Gas and power

Refining and Marketing (the “downstream”)

Chemicals (the “downstream”)

Trading and Shipping.

Shell’s primary business is management of its oil company. Ensure technical and commercial expertise in every phase of its operation. From the exploration, transportation, refining, distributing and marketing channels. Every stage of development requires a level of competence and should be handled with the highest standards.

These are the core competencies on which the oil industry is based. Similar such competencies are employed for natural gas as well, which has now become one of the most important business in which Shell is involved, contributing a significant proportion of the companies profits.

Shell is a Vertically Integrated Business unit. This type of business model provides a significant amount of economies of scale and a very high barrier to entry. The only down fall is that there is not much correlation between separate business units. Each unit functions as a separate business, generating its own profits and with little or no communication with the other counterparts. And here lies a risk of the company being split into individual smaller companies.

Major Projects:

Being a global giant and to meet Asia’s growing oil demand, Shell is currently involved in these projects.

Athabasca Oil Sands Project – Canada: The Athabasca Oil Sands Project (AOSP) extracts bitumen from oil sands and converts it to synthetic crude oil.

Gumusut-Kakap: Shell’s first deepwater opportunity in Malaysia.

Port Arthur Refinery: Expanding to become one of the largest US refineries.


Shell over the years has sought out to diversify away from its core business and invest in projects other that oil and gas. These diversifications have been short lived ventures however, Shell remains optimistic about its approach towards innovation and growth.

Nuclear power (a short-lived and costly joint venture with Gulf Oil in the USA)

Coal (Shell Coal was for a time a significant player in mining and marketing); metals (Shell acquired the Dutch metals-mining company Billiton in 1970)

Electricity generation (a joint venture with Bechtel called Intergen).

All these diversification have now been divested. Currently Shell is involved in large-scale hydrogen projects. HydrogenForecast.com describes Shell’s approach as “baby steps”, but with an underlying message of “extreme optimism”.

Financial Performance:

Ranked First in the Fortune 500 list of companies, in terms of revenue generated $458.4 billion.

Royal Dutch Shell’s first quarter 2009 earnings, on a current cost of supplies (CCS) basis, were $3.3 billion compared to $7.8 billion a year ago. Basic CCS earnings per share decreased by 57% versus the same quarter a year ago.

Cash flow from operating activities for the first quarter 2009 was $7.6 billion. Net capital investment for the quarter was $6.9 billion.

Total cash returned to shareholders in the form of dividends was $2.4 billion.

A first quarter 2009 dividend has been announced of $0.42 per share, an increase of 5% over the US dollar dividend for the same period in 2008.

Royal Dutch Shell Chief Executive Jeroen van der Veer commented:

“First quarter 2009 performance was affected by the weaker global economy, with a

challenging Upstream and Downstream business environment. As we announced

previously, our dividend for first quarter 2009 will be $0.42 per share, an increase of

5%. We continue to make significant investments in the company for future

profitability. Industry conditions remain challenging, and our focus is on capital

discipline and costs. We are taking a prudent approach to this downturn, focused on

sustaining a strong position in the energy landscape. Shell people, operational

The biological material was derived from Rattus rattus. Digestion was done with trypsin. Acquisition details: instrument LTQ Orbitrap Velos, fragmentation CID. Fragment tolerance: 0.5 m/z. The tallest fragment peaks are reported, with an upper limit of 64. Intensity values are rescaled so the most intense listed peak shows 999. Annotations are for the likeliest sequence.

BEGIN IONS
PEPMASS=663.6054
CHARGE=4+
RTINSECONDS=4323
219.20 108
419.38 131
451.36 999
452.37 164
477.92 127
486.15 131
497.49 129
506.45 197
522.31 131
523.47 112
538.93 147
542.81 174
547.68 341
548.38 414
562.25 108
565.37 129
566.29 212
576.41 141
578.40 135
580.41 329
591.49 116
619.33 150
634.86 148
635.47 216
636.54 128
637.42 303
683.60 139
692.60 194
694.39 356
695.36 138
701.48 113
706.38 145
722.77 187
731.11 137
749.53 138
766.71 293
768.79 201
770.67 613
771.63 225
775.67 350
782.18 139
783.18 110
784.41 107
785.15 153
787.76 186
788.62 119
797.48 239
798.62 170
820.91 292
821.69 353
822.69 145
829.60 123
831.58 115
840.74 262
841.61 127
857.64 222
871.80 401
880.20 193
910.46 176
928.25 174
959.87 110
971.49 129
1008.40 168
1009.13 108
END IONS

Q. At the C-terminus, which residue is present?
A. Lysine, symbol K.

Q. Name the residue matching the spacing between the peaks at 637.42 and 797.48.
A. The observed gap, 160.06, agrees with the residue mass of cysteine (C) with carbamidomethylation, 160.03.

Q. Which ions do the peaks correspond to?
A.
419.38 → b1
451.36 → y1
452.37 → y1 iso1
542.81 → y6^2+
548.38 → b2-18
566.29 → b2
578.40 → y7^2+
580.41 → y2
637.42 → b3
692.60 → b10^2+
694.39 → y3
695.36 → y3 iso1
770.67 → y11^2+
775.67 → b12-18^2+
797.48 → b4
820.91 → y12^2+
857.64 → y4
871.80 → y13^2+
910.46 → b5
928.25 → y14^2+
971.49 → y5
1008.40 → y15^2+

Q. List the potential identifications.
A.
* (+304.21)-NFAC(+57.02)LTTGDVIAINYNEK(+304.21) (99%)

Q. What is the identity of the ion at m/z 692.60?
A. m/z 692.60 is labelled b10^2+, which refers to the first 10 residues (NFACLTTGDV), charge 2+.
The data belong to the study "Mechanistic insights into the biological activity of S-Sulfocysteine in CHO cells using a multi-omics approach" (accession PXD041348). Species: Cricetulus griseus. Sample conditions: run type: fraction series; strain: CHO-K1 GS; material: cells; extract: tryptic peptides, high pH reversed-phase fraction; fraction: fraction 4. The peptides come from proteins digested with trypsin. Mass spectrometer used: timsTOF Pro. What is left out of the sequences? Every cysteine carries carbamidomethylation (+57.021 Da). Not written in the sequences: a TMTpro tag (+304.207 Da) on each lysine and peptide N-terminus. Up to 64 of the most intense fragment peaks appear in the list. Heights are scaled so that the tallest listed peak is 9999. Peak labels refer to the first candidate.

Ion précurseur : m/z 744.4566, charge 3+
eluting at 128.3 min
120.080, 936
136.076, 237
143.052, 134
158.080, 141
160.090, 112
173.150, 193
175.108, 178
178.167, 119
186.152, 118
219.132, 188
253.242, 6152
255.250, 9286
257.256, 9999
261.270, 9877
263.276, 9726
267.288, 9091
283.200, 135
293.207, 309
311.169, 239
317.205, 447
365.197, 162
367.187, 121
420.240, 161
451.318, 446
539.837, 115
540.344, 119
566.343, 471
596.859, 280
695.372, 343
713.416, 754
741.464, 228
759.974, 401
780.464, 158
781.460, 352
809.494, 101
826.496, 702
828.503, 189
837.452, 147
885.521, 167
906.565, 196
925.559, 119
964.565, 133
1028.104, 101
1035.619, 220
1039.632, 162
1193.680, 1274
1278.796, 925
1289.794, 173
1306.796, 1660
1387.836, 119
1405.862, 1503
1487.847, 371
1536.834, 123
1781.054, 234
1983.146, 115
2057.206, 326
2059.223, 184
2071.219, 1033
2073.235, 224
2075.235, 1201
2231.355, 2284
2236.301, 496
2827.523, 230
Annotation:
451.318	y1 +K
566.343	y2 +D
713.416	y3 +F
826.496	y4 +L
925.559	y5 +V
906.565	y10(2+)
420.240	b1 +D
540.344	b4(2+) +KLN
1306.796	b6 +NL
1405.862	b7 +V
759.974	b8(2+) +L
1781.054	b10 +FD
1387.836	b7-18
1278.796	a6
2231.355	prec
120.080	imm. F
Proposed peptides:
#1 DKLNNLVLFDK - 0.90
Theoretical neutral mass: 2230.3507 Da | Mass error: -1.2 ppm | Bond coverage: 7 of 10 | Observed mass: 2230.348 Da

excellence, good investments and technology are our cornerstones for the future.”

Major Competitors and Market Share (2007):

Marketing Strategy:

Shell is one of the biggest players in the fuel industry, so it’s only fair it teams up with the biggest fuel guzzling giants.

Shell and Ferrari:

Shell’s expertise in fuel and oil development has helped Ferrari get 12 FIA,

(Formula One Drivers’ titles and 10 Constructors’ titles). The developments and learning are taken directly from the race track and transferred directly to products for every customer’s car.

Shell and NASCAR, Shell and Ducati:

Shell’s expertise in fuel and oil development has helped NASCAR and Ducati drivers achieve the maximum efficiency from their engines, enable overdrive and considerably reduce accidents caused due to engine failure.

Such partnerships ensure the brand name Shell is maintained and both partners gain from each others legacy.

Research and Development:

Shell employs 30,000 technical staff in centers across 11 countries.

Shell’s capital investment in research and development for the year 2008 was over $1.2 Billion, more than any other major oil company. Shell has always been known to diversify; this is visible from the recent past. It has also suffered heavy losses because of such tendencies. However, it realizes the fact that research and development is the need for the day, which will give it the edge it needs over its competitors and will help brand itself as an Eco friendly corporate citizen.

It is due to its research programs that Shell has managed to lower its Greenhouse emissions by 30% in the year 2008. And it predicts that by the year 2100, Greenhouse emissions could be lowered up to 55%, by capturing and storing CO2 underground.

Conclusion and Recommendations:

Although Shell recorded highest revenues in the year 2009, its profit was far lower when compared to its closest competitor Exxon Mobile. Exxon Mobile also employs staff capacity less that Shell and is still able to reap in more profit figures.

Thus, what we conclude from this is that,

Shell lacks efficiency when comparing its key performance indicators with its competitors.

Shell group should undertake a holistic review of its overall strategy as to how to improve performance so as to avoid the problem of strategic drift.

An effective benchmarking on its close competitors could help to improve performance in the areas of profitability, efficiency and alternative energy.